Patterson argues that the discharge, even though revoked, entered in the debtor's previous bankruptcy case, which was filed within six years of this petition, blocks his right to have a discharge here or, in the alternative, seeks to have the Patterson debt declared nondischargeable, claiming it is excepted from any discharge.

As a preliminary matter, this Court must consider whether the Act, or the Code, is controlling on the questions presented. Transition Section 403(a),2 does contain a savings clause. This clause directs that all matters relating to Act cases are to be determined by reference to the Act. However, since here we are concerned solely with the debtor's present rights in a Code case, the Code must govern. Accord, Matter of Dole, 7 B.R. 986, 987-8, 7 B.C.D. 92, 93 (Bkrtcy.Idaho 1981). See also In re DeBose, 16 B.R. 881 at 882 (9th Cir. Bkrtcy. Jan. 12, 1982), slip op. at 3.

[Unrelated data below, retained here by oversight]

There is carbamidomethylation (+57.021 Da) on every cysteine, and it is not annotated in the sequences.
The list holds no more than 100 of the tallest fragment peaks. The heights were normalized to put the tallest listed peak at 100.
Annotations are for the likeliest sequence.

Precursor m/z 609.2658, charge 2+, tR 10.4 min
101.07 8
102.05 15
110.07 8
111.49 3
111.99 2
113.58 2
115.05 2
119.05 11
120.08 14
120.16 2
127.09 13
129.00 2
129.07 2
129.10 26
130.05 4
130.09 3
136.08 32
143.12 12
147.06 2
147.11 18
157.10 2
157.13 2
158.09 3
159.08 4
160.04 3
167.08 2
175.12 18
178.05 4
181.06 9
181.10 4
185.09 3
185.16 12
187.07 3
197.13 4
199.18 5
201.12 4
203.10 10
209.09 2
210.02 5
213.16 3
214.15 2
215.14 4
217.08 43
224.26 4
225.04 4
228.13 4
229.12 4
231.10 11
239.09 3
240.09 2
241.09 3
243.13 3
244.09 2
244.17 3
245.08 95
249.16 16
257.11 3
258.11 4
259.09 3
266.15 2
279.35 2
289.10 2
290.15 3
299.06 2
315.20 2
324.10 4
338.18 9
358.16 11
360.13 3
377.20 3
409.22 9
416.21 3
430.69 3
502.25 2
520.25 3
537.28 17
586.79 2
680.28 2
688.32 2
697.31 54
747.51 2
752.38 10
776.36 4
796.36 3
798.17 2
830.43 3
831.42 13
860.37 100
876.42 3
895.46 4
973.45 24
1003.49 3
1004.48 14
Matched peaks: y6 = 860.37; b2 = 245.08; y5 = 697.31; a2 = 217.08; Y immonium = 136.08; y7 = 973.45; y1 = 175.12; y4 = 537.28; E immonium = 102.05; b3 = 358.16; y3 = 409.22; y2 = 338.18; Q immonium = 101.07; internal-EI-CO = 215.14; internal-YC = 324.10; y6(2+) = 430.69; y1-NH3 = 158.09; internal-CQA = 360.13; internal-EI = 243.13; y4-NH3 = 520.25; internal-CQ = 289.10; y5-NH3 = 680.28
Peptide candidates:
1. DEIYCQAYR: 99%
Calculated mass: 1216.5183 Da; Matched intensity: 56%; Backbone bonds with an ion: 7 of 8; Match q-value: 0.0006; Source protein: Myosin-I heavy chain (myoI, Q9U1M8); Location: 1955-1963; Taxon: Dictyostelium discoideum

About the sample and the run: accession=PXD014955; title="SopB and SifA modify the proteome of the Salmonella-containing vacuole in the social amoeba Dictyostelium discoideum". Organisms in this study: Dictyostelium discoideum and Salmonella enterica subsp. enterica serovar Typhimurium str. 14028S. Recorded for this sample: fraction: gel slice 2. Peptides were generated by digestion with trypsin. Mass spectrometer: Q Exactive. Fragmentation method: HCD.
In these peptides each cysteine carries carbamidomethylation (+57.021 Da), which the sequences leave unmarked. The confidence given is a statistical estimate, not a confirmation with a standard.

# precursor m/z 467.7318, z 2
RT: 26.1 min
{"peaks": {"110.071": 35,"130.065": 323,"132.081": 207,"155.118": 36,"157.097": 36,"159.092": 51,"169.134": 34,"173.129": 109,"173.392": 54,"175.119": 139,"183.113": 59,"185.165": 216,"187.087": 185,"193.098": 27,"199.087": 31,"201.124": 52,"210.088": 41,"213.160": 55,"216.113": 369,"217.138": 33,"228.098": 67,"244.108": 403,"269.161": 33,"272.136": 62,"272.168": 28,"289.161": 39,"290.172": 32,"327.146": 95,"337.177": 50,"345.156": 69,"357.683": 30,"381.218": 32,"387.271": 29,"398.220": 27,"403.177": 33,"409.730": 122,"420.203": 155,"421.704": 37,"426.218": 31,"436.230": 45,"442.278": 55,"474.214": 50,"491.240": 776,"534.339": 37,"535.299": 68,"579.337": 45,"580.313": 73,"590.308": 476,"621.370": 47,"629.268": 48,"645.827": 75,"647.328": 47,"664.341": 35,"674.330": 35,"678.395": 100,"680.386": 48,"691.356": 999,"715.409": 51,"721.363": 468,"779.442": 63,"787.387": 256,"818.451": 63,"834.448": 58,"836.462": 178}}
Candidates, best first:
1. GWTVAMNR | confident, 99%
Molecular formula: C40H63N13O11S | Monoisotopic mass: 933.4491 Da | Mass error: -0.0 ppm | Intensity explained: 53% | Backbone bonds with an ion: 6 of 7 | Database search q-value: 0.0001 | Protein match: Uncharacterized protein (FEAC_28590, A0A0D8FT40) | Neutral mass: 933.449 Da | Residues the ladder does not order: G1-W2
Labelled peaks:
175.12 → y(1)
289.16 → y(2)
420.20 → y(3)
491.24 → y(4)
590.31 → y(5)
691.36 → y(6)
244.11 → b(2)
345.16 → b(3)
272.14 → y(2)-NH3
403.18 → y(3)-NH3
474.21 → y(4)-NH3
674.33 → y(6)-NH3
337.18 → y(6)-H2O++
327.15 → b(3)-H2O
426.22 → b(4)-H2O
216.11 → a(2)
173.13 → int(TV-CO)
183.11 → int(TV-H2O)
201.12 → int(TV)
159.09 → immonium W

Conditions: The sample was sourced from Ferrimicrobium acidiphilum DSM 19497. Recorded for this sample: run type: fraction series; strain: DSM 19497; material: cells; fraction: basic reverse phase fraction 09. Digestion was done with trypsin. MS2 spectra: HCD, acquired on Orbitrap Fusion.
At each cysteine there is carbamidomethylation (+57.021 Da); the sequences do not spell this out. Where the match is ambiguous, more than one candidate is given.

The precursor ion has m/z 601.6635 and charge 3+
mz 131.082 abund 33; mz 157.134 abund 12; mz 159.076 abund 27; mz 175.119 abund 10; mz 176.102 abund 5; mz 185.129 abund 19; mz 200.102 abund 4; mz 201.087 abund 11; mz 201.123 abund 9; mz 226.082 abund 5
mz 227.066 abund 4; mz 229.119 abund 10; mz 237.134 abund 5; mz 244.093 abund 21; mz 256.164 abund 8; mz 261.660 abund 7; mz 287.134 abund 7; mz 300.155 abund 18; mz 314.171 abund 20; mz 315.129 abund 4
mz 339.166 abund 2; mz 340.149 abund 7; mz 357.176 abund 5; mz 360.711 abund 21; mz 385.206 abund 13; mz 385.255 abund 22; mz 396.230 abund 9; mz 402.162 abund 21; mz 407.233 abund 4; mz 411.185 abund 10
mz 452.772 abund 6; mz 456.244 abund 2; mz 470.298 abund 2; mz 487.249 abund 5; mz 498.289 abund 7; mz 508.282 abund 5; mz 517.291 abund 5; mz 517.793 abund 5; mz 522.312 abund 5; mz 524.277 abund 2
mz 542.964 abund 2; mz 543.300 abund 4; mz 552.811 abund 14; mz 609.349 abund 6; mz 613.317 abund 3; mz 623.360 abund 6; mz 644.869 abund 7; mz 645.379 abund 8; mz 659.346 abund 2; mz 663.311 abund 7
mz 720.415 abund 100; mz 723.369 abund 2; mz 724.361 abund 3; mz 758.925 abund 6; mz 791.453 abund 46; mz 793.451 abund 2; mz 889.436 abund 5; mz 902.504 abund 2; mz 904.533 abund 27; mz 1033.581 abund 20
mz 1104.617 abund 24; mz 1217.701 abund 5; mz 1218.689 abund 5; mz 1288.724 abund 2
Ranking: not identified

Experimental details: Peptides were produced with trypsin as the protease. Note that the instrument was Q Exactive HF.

1. Right to Receive Discharge in Subsequent Case.

The discharge provision of the Code is found in Section 727. 11 U.S.C. § 727. This section is the heart of the fresh-start provision of the Code and embodies the well-accepted principle that the Code is intended to allow the honest debtor a fresh start in life, free from oppressive debt. In re Rubin, 12 B.R. 436, 440 (Bkrtcy. S.N.Y.1981); House Report, at 117, 128. See Lines v. Frederick, 400 U.S. 18, 19, 91 S.Ct. 113, 27 L.Ed.2d 124 (1970). Given this beneficial policy, the courts must construe Section 727 strictly against the objector, and liberally in favor of the debtor. In re Rubin, Id. See In re Tabibian, 289 F.2d 793, 795 (2d Cir. 1961). Further, it is well settled that exceptions to discharge should be limited to those clearly expressed in the Code, with exceptions not expressly included being excluded by implication. In re Cairone, 12 B.R. 60, 63 (Bkrtcy.R.I.1981).